plundering Dragonlance: fear is the shepherd

This entry is part 6 of 11 in the series dragonlance

At one point in Dragons of Autumn Twilight, the heroes encounter a black dragon, and, under the influence of its fear aura, scatter like the comically low-level PCs that they are. Some of them make for a mysterious temple, in which they may face even more sinister threats.

Except they don’t. It turns out to be a Good temple filled with plot-advancing blessings. But there was an opportunity there to really put the screws to the players.

A dragon (or another monster, or a magical effect) that causes fear can be used to herd players in a direction that they really don’t want to go. Imagine if the heroes had peeked into the temple, and seen eldritch creepiness and wrongness of all sorts. As they try to leave, the dragon pops up. Characters who fail their saving throws are under movement constraints: their movement must take them farther from the dragon, if there is such a path available. Characters who pass their saving throw might still think it’s a good idea to move away from the dragon.

Movement away from the dragon inexorably draws the PCs closer to the entrance of the evil temple.

The really frustrating thing here is that the DM doesn’t move the PCs into the temple; they go themselves. Their options are limited to standing to face the dragon and entering the temple under their own power.

Here’s another fear-based DM trick inspired by the dragons of Dragons of Autumn Twilight:

So terrible, so agonized was the scream that Tanis dug his fingernails into his palms to keep from adding his own voice to that horrible wail and revealing himself to the dragon.

The PCs are hiding in the dark from a monster. (Maybe this is one of these encounters that is a little too tough to face head-on.) The monster has a fear-based attack that imposes penalties on the PCs: maybe attack penalties, maybe movement penalties.

The monster has another attack, used for locating cowering prey. It can attack the minds of anyone within a certain radius and make them scream in terror. It uses the scream to home in on its victim.

Here’s an odd note: in the original game module, we find this text: “The dragon wears a ring of darkness which projects up to a radius of 100′.” ON WHAT?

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4 Responses to “plundering Dragonlance: fear is the shepherd”

  1. SAROE says:

    Isn’t there something about Rings (or all magic clothing/jewelry) resizing themselves to fit the wearer? Or am I remembering something from elsewhere? If so, a ring would fit on a dragon’s claw.

  2. 1d30 says:

    Or do you mean on what does it project? Is it a sphere of darkness centered on the dragon with a 100′ radius, or a more standard darkness spell (say, 15′ radius) which can be cast upon something within a 100′ range?

    Can it be turned off? Can the dragon see through it? (I thought Darkness also blocked Infravision)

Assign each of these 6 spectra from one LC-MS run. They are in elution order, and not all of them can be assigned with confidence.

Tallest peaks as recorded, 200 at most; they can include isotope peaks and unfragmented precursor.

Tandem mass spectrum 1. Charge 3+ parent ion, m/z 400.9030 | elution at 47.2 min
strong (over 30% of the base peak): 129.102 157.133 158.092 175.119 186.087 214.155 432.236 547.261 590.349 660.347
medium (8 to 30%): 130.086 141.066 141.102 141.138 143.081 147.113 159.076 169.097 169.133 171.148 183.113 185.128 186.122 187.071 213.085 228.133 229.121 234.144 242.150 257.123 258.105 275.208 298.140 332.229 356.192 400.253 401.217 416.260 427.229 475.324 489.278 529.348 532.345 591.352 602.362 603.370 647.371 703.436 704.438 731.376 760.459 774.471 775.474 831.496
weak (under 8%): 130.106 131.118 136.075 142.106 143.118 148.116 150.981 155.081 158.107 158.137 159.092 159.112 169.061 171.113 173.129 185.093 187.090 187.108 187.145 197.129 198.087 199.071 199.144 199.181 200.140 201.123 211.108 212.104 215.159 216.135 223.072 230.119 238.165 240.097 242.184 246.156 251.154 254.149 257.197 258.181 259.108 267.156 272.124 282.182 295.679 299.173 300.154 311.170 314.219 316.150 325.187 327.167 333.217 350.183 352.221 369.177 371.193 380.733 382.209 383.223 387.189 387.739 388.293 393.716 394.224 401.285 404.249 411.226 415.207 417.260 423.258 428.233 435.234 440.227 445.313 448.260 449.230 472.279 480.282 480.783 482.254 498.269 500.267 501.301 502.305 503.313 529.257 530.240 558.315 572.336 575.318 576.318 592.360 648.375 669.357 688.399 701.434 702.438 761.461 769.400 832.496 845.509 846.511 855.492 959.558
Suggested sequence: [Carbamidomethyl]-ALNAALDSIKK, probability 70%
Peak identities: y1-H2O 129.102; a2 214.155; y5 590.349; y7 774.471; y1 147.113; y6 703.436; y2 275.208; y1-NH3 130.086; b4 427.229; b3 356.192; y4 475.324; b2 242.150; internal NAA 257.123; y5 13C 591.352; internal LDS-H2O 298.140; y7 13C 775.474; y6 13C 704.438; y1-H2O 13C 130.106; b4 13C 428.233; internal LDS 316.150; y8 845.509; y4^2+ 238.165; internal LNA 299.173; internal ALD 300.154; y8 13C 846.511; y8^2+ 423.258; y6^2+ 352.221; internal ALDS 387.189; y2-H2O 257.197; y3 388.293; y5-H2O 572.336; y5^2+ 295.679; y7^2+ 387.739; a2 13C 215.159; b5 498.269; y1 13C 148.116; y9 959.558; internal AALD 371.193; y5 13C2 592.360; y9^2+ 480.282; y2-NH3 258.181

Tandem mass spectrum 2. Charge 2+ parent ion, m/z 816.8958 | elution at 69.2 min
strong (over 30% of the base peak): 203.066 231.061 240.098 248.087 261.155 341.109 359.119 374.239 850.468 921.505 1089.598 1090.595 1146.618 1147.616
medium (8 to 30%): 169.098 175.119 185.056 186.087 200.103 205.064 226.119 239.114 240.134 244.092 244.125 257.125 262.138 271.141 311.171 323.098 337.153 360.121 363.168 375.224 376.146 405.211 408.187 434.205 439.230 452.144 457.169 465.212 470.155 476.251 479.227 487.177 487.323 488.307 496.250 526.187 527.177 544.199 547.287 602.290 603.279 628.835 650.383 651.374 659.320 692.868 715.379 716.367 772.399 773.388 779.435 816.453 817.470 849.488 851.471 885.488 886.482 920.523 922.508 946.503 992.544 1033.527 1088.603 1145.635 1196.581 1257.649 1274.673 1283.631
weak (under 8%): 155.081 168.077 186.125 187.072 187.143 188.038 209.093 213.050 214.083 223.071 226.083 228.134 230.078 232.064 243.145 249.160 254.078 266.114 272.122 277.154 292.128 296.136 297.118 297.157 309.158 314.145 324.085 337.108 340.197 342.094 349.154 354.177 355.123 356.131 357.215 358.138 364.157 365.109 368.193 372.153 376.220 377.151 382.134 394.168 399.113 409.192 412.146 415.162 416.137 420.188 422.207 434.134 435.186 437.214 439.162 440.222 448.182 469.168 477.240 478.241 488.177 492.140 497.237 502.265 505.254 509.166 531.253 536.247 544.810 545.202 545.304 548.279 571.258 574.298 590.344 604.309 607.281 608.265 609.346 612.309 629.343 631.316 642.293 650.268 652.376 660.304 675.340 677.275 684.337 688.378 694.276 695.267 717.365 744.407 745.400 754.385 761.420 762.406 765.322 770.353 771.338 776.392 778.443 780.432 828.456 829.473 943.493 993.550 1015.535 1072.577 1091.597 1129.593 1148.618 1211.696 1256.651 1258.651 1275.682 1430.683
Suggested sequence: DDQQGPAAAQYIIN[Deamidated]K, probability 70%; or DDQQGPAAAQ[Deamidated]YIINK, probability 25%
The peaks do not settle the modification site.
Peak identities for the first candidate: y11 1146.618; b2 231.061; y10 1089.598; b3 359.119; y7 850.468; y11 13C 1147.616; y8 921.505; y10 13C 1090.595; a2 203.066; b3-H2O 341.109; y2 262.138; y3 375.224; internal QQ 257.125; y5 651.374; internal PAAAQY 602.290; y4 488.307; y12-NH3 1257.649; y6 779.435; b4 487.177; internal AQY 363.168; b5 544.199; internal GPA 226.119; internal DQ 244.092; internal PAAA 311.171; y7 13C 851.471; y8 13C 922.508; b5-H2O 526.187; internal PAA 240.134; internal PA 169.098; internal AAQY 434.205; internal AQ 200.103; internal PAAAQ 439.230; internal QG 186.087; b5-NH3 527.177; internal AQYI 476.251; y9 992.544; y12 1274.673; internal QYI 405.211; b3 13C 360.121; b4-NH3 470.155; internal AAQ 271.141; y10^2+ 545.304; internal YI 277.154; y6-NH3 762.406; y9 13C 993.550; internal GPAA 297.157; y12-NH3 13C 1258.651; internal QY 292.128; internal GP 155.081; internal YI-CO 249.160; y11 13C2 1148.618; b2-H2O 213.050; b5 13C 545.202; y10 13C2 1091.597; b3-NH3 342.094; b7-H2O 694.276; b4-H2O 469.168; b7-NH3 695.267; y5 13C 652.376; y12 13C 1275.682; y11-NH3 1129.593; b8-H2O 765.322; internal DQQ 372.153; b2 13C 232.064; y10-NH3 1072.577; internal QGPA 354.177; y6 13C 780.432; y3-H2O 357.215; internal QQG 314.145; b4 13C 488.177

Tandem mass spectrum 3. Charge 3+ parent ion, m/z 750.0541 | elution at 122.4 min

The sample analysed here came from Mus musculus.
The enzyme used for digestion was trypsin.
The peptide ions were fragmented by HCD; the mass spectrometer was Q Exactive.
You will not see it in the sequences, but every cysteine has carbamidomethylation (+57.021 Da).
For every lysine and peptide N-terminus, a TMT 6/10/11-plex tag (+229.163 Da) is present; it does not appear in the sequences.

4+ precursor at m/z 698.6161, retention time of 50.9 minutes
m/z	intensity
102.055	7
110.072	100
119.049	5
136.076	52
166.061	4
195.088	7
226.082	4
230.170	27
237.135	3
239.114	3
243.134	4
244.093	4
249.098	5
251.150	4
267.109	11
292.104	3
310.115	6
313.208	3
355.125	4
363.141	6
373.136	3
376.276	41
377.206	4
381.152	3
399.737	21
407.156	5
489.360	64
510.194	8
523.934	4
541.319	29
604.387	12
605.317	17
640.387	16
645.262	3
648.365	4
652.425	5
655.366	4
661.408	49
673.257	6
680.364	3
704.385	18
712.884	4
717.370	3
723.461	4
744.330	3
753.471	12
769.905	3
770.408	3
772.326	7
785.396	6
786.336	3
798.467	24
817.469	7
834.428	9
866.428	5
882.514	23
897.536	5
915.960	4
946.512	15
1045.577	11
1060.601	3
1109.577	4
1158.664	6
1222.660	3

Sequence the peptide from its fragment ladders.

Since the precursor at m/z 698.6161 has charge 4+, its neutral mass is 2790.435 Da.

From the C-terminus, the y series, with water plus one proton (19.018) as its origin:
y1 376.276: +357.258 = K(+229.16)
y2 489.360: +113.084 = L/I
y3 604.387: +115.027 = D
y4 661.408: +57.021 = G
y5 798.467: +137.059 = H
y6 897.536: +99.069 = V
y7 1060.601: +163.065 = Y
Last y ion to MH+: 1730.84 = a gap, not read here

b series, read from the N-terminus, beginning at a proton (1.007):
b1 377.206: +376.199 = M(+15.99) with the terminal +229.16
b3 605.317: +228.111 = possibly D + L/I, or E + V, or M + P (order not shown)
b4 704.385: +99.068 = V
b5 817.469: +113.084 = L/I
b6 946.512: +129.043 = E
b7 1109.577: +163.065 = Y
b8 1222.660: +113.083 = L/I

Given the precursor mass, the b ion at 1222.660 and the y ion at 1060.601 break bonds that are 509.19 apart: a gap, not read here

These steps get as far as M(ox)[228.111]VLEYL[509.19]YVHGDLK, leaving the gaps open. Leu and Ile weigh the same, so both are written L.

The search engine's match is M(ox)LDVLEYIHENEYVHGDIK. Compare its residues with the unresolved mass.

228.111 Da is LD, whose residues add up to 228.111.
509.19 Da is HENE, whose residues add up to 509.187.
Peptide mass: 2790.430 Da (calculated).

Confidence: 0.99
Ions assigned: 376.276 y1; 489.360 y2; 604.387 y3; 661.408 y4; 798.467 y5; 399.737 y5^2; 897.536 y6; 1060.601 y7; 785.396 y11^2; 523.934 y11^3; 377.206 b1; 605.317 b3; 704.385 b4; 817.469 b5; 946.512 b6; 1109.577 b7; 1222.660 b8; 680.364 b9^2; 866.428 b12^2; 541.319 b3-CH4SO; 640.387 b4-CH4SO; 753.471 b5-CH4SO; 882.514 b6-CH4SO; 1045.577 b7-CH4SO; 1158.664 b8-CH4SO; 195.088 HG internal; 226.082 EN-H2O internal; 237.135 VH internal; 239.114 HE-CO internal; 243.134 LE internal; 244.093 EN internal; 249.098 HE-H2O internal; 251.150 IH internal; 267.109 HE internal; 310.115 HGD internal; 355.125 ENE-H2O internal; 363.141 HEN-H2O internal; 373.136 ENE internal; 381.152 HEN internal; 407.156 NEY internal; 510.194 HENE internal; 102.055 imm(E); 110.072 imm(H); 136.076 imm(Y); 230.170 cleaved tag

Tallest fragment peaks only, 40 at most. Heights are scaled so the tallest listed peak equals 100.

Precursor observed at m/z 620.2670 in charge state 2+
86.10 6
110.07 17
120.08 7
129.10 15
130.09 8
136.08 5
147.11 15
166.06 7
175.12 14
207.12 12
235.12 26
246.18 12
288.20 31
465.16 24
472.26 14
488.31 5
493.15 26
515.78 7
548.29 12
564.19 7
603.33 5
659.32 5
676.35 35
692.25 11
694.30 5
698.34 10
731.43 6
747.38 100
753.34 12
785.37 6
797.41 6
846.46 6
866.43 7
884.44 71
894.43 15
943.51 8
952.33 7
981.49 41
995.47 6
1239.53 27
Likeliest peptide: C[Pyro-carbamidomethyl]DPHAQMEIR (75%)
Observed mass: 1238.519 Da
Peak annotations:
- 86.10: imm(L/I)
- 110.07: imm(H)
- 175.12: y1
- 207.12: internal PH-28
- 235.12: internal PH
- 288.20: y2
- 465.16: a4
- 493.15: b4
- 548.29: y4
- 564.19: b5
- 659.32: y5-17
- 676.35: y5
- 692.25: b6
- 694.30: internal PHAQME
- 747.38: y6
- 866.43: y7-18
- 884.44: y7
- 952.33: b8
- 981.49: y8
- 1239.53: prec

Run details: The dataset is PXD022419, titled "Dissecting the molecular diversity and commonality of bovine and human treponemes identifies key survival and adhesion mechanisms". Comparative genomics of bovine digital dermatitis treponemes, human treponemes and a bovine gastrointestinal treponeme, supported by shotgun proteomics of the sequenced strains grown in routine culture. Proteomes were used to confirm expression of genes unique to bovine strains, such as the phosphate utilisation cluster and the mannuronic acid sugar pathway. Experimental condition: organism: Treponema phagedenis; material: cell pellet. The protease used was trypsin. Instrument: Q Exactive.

Even if the dragon can’t see through it, maybe his senses are keen enough to pinpoint where enemies are even if he still has the -4 to hit, etc. Or maybe his keen senses act like Blind Fighting, which is fine since all his attacks are melee except a pretty large-area breath weapon.

    If it can be turned off, the dragon could pulse it off and on quickly, while subvocalizing *dnn-tss dnn-tss dnn-tss* like it’s a reverse-rave with draconic house music (and acid!).

  3. Huh, I had forgotten that not all gaming communities had bone-deep objections to Fear effects of all kinds, the way mine does.

  4. 1d30 says:

    Yeah I think some players really don’t like it when they don’t have complete control over their characters. I like to think of D&D as, in some cases, good training for real life. Organization, basic math, planning, dispute resolution, communication in general. Learning to deal with loss of your character may help prepare the player emotionally for loss in real life. The emotional maturity to elegantly handle a time in your life when you don’t have control of things is important. For that reason I’d say things like permanent energy drain, geas, charm, paralysis, fear, etc. are vital parts of the D&D experience.

    Similarly, risk of loss of all types is important for a meaningful D&D game. “Let’s make this interesting” sort of thing. It’s not interesting, at least to me, if success and even bounty are guaranteed. I may be getting goodies, but I know for an absolute fact I didn’t earn them.

    That must be balanced against a competing interest, that of the player having experiences in a D&D game that he doesn’t get in reality. Most of us are not strong valiant warriors, few of us are feared, fewer respected or admired. Many have money troubles. The lure of playing a game where you can experience a life of power and excitement – and golden wealth – is kinda cool.

    I guess what I’m saying is a player who wants to have control of his character because he has general feelings of impotence could reasonably expect that out of a game. But I have less sympathy for a player who just isn’t emotionally equipped to deal with the hardship of not always getting his way. How do you improve? By experiencing that hardship. And a game gives you a nice safe venue for that experience.

    Personally, I feel that it’s a tit for tat. Players have charm spells, fear spells, etc. The monsters should have that stuff too. It makes the game interesting. And in practice, something like a fear effect usually doesn’t result in an A or B choice – the player could run away from the dragon down the street, a C choice. It would just be a gamble as to whether the dragon would pursue that PC.

    In summary, I’d say agency-restricting effects like Fear and Charm are excellent components of D&D when used in moderation.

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